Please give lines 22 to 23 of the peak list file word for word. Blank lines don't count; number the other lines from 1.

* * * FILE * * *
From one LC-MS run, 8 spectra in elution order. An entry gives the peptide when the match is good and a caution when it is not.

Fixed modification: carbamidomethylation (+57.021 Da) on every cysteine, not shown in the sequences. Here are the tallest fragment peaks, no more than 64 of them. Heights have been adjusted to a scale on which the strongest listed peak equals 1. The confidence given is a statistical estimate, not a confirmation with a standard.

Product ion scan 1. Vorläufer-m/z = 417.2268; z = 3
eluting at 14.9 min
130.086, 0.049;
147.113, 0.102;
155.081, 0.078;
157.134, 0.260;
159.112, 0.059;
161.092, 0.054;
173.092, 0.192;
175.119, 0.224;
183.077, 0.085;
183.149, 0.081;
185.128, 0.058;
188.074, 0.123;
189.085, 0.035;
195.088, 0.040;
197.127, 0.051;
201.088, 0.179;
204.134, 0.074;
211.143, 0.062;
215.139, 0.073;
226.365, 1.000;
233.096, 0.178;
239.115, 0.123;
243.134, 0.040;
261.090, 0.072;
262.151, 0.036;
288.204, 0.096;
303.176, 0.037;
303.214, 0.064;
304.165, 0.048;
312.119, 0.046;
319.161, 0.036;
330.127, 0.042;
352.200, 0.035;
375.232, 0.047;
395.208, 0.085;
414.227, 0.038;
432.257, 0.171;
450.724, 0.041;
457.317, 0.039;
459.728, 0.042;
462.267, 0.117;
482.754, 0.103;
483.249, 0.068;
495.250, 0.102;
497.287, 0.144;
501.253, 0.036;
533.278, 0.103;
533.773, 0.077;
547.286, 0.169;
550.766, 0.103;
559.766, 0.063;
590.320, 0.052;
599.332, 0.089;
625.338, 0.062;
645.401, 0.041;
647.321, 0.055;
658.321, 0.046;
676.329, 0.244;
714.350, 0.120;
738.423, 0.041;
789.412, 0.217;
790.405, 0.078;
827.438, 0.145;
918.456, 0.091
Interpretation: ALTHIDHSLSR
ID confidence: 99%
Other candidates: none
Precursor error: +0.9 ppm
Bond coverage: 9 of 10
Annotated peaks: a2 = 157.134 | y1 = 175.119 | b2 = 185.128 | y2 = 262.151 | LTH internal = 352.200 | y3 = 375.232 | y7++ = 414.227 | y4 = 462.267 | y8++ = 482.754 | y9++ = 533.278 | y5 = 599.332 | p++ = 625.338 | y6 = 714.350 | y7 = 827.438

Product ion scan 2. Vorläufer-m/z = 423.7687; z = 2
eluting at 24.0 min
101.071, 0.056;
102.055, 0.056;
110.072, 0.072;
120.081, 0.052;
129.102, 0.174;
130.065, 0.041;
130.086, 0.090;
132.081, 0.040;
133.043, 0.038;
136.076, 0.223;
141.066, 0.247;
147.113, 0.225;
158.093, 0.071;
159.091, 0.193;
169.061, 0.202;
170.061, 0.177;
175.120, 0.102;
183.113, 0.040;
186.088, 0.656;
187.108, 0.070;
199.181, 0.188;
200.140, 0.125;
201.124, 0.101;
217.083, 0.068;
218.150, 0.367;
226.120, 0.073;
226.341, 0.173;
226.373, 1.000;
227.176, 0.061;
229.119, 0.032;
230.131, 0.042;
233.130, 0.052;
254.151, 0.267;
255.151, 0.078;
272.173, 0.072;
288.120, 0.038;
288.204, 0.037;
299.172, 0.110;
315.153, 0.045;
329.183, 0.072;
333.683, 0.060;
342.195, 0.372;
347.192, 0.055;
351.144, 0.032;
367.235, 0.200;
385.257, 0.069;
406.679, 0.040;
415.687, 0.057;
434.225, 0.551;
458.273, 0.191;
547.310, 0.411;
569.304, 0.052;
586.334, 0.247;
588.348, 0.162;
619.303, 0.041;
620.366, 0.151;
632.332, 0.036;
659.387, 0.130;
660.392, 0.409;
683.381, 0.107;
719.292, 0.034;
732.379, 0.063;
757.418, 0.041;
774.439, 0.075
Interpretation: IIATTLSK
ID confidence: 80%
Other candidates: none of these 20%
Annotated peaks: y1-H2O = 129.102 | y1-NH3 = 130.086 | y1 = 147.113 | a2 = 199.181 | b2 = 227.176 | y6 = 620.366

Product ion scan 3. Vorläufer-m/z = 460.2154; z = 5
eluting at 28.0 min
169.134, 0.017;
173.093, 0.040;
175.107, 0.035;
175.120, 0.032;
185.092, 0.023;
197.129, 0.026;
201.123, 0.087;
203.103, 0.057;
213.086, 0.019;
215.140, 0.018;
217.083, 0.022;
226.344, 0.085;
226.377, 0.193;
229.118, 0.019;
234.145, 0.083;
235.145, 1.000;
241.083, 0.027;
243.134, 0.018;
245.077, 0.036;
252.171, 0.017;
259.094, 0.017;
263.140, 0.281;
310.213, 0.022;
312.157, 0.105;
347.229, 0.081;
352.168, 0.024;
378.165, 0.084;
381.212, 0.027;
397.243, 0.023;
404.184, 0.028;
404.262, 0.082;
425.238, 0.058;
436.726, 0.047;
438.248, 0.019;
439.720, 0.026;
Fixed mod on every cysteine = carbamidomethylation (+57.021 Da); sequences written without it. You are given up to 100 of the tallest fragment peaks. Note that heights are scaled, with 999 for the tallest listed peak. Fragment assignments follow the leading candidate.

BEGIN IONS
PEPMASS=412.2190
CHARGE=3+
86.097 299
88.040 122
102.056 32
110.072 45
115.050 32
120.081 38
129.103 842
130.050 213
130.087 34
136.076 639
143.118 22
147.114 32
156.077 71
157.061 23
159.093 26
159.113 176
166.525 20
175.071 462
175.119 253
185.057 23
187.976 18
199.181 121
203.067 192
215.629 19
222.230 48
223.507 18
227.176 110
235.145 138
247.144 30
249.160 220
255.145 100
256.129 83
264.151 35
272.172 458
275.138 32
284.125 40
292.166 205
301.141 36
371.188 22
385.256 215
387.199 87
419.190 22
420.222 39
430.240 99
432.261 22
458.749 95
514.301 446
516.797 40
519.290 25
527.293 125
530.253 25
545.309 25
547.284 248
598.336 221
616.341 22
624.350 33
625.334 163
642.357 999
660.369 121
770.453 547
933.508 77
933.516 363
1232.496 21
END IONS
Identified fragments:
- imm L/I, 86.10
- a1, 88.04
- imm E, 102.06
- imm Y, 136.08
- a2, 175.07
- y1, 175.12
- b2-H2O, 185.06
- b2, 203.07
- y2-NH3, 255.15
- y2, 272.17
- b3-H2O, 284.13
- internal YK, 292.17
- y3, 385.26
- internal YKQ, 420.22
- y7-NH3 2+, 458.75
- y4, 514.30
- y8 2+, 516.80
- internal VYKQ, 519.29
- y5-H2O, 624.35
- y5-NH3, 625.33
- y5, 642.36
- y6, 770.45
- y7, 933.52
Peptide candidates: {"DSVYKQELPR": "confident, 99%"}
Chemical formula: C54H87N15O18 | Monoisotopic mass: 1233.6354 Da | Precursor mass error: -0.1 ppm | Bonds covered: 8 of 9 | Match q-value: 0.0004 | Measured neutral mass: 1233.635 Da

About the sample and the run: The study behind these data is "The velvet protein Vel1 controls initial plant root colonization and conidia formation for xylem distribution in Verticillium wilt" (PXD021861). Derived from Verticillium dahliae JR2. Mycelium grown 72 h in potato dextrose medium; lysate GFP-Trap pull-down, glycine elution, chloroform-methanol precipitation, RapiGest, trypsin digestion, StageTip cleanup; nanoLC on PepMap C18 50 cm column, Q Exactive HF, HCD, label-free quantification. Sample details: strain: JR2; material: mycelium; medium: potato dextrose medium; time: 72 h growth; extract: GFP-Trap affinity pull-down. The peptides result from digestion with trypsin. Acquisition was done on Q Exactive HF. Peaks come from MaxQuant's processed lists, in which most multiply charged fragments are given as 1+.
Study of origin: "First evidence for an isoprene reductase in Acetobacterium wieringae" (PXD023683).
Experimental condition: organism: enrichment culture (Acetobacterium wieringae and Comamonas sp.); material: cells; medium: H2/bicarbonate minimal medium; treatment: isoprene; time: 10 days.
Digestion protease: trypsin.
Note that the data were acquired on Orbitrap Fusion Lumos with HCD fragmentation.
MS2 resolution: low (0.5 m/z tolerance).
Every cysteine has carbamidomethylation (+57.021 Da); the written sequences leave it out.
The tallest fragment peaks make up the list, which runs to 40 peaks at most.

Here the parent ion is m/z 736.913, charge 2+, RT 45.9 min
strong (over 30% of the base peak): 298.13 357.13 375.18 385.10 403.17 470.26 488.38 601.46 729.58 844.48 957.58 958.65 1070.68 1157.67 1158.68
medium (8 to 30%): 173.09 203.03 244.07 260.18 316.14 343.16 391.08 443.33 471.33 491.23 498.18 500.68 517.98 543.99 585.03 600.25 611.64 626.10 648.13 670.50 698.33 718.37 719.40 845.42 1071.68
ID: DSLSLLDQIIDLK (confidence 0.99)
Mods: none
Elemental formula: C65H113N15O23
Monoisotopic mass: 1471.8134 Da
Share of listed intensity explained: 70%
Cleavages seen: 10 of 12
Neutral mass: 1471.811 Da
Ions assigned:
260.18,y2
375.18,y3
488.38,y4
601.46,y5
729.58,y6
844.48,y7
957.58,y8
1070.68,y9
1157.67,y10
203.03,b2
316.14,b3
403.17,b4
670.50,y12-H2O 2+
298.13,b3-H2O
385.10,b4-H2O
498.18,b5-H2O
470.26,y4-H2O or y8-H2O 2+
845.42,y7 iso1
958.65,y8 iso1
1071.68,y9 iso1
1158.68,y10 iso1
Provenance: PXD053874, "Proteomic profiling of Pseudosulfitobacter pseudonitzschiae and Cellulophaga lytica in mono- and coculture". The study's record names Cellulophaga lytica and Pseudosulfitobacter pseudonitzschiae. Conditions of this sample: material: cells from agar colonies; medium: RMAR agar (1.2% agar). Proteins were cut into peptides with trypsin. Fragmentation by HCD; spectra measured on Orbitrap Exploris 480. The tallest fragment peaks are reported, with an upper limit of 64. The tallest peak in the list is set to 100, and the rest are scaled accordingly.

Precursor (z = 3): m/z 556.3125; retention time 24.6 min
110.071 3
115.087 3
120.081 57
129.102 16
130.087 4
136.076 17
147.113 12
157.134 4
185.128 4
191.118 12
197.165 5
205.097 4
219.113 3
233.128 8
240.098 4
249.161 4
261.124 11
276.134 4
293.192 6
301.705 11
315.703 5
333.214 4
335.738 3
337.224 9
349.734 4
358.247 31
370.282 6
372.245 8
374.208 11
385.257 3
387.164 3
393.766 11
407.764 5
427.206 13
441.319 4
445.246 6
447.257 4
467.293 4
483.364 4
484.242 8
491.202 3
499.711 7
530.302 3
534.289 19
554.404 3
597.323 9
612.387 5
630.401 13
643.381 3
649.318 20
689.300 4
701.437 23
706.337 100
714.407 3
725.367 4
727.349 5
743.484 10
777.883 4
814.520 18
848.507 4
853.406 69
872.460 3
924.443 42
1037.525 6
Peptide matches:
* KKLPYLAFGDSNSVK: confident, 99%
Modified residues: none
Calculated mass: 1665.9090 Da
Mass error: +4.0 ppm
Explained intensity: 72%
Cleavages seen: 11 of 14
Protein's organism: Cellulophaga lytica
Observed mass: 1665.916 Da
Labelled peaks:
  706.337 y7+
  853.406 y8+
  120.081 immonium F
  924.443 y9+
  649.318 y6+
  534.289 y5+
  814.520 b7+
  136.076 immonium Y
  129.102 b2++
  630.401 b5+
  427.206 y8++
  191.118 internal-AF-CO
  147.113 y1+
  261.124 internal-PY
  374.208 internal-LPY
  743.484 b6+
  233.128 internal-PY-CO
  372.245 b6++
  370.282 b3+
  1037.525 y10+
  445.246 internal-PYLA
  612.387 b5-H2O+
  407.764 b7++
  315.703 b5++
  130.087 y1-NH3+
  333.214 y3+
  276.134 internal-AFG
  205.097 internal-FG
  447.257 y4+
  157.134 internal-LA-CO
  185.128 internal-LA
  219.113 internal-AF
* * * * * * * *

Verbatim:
211.143, 0.062;
215.139, 0.073;